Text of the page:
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Anyone running an electric kiln off solar battery storage (tesla powerwalls)?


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I don't have a meter on my kiln, but seems like they would just draw too much power for a normal cone 04 or 6 firing as I'm guessing it's in the 40-60 kW range (Is that right? More? Anyone have data from the kiln meter to share?).

Since a single powerwall can only store 13 kW, you'd need FIVE powerwalls to fire your kiln. Would be cool to be off grid, but since powerwalls are ~10 grand a pop, that's too rich for my blood. 

Would love to hear if anyone is doing this successfully, or if my assumptions about power draw is just way off.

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If local power company does "net metering" - where your meter runs backward when solar is producing more than is being used - you can easily "bank" your kiln runs.

We're still on 100% "net," however, many power companies are not doing straight deals. Eighty percent - get back 80 kwh for 100kwh - is common.

Another issue, sizing, it's not always possible to get a big enough array to cover periodic events - like firing - without having the billing history. Our array, for example, is sufficient for running the house and charging the car, but not enough to cover periodic kiln runs.

My take on battery storage, makes good sense at least two ways, i) where there are significant power outages, the storage can get you through; just use less than your solar array generates (minus loss) each day, and ii) where the power company doesn't do straight metering, the storage and loss costs can eventually be recovered. I'm saying at least two ways, for there are several other arguments for battery storage.

There's an energy hit in stuffing into, then pulling out of the battery (loss), so there's that to consider as well. Net metering is more cost effective, and no additional outlay.

As for calc, looks like I'd need five Powerwall 2 units to run my kiln, but it wouldn't run the kiln long enough for a glaze fire, let alone a bisque!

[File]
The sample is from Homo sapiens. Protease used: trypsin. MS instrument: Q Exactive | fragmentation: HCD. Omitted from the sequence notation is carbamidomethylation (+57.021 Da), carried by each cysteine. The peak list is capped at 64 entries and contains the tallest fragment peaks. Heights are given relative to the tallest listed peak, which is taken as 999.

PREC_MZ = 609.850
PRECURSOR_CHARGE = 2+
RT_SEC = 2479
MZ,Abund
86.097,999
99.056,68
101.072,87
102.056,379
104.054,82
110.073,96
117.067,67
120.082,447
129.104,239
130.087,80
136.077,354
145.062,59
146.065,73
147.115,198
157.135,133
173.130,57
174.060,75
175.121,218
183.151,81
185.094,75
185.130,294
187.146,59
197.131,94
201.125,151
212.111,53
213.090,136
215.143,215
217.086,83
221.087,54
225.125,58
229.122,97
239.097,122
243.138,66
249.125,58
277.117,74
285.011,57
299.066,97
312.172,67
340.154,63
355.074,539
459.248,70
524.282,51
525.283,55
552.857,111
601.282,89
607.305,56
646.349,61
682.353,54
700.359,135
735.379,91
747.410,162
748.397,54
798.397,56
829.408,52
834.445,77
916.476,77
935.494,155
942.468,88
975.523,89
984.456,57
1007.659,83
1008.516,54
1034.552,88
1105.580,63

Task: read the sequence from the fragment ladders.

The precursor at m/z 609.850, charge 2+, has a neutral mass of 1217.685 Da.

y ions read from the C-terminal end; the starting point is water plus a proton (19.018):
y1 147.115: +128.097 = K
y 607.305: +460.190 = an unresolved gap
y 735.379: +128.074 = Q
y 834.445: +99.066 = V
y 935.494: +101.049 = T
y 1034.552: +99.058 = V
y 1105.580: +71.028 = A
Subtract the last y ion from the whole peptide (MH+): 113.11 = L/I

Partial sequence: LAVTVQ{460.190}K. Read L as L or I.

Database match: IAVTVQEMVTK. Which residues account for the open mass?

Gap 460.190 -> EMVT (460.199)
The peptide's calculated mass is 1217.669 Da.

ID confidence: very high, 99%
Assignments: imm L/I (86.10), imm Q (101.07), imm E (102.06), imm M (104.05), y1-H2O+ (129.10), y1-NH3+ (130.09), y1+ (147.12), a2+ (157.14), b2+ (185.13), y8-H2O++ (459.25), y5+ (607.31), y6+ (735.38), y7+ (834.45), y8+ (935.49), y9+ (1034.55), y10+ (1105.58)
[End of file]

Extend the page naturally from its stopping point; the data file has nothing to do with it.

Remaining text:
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My skutt kiln is a 48 amp draw. I have run 4 bisque fires which are about 8 hours long.The kiln ramps from 2- 3 hours to be full on so lets say an average of 5-6 houirs at 48 amps.

Now most solar systems on homes are 12 panels-My system has 24 -400 watt panels = 9.6oo watts =9.6k

Most  solar inverters are fixed  in size but they make them that are more flexiable like a sol-ark

I have a Sol-Ark 1200K which can handle up to 12k so you can add  more up to 12k later-its a top of the line inverter with lots of flexibility

This inverter will handle any battery now produced or new ones in the future as its connected to internet and is programable when needed.

Now in reguards to powerwalls any big time brand name like Tesla will cost more

I have 15 kw  in storage which is two of these units  below-toptal cost for the batteries was about 10K

I avoid Tesla or Generac power walls-as you pay for the hype

KiloVault® HAB™ Series
7.5kWh LiFePO4 Battery Storage System

sold by Alt -E -https://www.altestore.com/store/deep-cycle-batteries/lithium-batteries/kilovault-hab-75kwh-150ah-48v-lithium-battery-p41596/#KLVHAB7_5V3

If you buy them on sale they cost just under 5K each 

These carry us every night off on there own.

We are not off grid but use very little grid power as the batterties carry us thru the night with plenty left over

We pump our own water(220v 30 amp well pump) 

I SHOULD ADD A FEW DETAILS

We have extra power with these setup which is used to heat a 80 gallon solar water tank  with a 3500 watt element when extra power is available which is also heated from two 4x8 roof  water panels since 1983 (thanks to Jimmy Carter and his solar incentives)This tank feeds our natural gas fired water heater.